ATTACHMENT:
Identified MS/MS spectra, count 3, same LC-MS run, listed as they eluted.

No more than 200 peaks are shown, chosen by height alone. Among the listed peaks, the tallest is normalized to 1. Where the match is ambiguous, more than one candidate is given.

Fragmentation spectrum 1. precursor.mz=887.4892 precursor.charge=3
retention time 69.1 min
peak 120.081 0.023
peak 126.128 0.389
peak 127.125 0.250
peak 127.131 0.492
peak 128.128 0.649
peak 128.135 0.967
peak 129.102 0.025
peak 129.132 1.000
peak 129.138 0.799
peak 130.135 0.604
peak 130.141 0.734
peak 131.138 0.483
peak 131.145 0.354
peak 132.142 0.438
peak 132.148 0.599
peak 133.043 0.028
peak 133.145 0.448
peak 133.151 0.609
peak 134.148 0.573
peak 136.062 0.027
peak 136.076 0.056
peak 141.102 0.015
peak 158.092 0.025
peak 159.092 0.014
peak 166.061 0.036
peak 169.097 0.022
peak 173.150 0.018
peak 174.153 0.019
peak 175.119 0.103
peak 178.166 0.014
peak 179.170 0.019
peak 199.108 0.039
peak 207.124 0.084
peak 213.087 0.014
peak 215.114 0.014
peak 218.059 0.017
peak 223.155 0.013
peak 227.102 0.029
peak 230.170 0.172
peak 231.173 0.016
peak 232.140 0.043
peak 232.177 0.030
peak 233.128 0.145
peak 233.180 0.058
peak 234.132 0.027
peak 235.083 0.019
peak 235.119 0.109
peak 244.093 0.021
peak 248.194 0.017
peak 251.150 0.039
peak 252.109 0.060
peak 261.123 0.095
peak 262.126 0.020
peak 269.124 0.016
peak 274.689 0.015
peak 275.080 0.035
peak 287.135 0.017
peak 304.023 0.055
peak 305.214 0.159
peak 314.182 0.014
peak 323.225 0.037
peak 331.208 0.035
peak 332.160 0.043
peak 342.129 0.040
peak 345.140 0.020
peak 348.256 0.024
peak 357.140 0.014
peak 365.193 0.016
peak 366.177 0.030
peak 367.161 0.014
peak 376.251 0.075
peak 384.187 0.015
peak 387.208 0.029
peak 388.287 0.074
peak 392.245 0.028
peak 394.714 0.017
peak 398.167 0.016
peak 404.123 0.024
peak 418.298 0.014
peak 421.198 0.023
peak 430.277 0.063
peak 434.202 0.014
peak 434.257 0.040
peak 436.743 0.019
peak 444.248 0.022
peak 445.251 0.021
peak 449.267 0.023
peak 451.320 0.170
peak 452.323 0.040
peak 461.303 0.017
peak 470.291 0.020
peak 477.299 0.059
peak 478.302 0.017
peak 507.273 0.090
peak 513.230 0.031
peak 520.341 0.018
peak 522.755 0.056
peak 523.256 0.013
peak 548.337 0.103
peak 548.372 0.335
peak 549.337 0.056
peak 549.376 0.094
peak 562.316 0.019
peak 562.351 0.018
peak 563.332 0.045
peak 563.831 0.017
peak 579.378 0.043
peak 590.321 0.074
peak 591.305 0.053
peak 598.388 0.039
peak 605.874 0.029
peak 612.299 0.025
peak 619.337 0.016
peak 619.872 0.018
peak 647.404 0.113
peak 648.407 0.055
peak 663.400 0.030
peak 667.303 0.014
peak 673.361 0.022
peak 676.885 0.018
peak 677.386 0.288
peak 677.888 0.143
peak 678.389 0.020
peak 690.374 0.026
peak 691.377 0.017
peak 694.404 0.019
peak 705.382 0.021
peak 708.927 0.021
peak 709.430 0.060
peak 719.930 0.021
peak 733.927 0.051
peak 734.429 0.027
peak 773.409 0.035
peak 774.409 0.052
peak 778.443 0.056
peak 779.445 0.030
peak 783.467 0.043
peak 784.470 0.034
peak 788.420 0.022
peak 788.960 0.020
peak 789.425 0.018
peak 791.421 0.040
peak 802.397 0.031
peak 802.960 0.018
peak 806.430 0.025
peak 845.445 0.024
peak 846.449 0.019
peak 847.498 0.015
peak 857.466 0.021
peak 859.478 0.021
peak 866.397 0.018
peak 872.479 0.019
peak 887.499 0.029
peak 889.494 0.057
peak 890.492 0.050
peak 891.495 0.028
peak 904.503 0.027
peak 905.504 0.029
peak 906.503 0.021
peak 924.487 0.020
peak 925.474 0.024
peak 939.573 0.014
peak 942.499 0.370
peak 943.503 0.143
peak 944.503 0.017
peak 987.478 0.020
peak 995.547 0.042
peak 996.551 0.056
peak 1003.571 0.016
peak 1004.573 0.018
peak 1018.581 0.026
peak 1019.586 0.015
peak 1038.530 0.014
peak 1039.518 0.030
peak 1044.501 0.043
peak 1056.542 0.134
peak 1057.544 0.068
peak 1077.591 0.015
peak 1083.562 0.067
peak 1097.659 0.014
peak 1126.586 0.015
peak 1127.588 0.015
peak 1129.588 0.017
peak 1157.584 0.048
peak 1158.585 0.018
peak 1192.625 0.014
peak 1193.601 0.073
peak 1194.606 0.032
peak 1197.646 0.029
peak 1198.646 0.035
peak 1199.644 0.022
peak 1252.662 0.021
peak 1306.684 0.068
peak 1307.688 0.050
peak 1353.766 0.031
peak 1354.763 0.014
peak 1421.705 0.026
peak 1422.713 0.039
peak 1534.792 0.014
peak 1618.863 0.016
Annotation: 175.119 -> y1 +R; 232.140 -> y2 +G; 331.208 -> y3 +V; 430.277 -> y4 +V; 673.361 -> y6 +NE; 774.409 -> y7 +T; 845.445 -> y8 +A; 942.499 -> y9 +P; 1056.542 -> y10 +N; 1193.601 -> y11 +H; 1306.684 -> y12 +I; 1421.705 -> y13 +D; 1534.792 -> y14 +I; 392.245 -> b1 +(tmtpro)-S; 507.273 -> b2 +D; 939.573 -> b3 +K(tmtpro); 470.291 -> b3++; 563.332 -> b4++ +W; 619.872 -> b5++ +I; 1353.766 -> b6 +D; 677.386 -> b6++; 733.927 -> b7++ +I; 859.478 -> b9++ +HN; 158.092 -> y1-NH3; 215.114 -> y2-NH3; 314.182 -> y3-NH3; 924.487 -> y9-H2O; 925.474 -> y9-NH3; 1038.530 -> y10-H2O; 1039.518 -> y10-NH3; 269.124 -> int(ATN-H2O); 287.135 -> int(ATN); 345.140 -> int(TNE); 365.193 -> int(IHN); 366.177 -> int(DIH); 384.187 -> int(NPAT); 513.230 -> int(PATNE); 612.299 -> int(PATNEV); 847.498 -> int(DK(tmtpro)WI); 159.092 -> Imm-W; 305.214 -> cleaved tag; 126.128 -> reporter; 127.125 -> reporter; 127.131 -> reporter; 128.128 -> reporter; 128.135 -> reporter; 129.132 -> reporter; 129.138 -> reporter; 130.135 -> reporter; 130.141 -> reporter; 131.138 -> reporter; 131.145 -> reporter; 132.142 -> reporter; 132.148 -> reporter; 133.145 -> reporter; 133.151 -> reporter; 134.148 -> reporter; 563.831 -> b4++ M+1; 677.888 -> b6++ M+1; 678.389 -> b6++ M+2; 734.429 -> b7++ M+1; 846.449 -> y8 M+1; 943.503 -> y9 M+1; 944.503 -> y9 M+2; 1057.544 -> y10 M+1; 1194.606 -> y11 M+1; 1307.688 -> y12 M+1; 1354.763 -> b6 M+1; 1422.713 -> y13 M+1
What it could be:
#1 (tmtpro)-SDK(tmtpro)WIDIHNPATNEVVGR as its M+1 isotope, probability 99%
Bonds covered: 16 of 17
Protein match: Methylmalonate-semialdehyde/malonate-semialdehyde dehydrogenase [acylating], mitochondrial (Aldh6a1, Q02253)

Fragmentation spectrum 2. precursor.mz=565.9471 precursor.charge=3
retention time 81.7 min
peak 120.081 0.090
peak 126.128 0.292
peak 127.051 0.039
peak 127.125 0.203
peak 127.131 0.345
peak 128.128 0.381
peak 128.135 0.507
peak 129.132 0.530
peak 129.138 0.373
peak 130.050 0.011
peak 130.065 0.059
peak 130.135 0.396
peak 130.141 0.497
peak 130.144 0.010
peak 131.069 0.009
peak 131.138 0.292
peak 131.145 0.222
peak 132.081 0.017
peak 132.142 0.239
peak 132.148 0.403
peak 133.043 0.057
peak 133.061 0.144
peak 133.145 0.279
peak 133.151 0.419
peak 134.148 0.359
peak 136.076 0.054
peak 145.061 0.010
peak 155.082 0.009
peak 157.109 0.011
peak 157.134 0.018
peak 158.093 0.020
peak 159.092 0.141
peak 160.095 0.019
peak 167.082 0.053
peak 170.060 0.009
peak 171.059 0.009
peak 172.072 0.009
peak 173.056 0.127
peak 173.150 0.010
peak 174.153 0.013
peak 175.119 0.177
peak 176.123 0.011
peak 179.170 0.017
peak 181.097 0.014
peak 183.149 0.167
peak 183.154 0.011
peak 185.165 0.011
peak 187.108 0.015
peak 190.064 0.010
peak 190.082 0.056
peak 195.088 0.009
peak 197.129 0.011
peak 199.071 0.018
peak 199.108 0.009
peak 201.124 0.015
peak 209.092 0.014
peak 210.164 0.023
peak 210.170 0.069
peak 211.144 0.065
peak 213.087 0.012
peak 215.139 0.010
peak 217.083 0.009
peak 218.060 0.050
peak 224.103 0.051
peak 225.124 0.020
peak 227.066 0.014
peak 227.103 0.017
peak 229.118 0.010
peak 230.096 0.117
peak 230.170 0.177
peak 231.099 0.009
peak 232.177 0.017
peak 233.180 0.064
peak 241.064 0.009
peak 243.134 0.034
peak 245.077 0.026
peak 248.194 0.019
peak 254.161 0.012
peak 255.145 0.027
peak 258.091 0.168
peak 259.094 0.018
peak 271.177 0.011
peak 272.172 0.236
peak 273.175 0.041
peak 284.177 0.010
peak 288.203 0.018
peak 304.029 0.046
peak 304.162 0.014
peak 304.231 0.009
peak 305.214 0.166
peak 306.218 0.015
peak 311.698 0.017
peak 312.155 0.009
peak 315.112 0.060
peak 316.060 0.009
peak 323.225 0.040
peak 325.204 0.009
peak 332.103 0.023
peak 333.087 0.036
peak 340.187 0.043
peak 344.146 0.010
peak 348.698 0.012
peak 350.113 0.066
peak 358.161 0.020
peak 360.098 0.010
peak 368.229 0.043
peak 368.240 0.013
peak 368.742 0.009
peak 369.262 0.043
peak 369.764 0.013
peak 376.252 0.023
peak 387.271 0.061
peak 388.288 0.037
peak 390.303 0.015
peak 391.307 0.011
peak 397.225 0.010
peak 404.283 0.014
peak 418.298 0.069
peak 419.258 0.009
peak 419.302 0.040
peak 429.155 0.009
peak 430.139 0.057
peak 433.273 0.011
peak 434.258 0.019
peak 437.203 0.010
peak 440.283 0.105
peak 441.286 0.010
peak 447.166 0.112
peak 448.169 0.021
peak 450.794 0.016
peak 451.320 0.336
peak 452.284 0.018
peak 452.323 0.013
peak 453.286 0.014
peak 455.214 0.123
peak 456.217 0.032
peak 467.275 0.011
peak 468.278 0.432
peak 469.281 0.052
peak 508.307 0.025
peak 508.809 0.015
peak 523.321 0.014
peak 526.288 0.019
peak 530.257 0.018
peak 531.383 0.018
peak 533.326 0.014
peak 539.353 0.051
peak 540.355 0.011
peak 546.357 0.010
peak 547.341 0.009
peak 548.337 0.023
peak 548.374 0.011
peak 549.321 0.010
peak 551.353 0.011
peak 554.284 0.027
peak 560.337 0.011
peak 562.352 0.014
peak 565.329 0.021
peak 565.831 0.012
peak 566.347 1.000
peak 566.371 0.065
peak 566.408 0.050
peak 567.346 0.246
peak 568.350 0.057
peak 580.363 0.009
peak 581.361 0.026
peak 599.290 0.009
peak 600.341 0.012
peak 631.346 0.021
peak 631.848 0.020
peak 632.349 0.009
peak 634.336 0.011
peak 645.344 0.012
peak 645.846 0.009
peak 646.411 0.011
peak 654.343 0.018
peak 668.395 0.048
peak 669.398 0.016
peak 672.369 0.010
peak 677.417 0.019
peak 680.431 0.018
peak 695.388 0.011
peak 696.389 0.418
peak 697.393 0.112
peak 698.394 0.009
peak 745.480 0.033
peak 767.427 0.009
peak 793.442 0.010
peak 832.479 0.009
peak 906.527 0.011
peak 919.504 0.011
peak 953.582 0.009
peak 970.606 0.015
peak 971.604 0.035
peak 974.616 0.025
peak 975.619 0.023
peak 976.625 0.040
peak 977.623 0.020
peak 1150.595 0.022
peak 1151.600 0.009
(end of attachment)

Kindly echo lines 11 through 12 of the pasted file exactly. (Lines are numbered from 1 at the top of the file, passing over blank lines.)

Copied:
peak 129.102 0.025
peak 129.132 1.000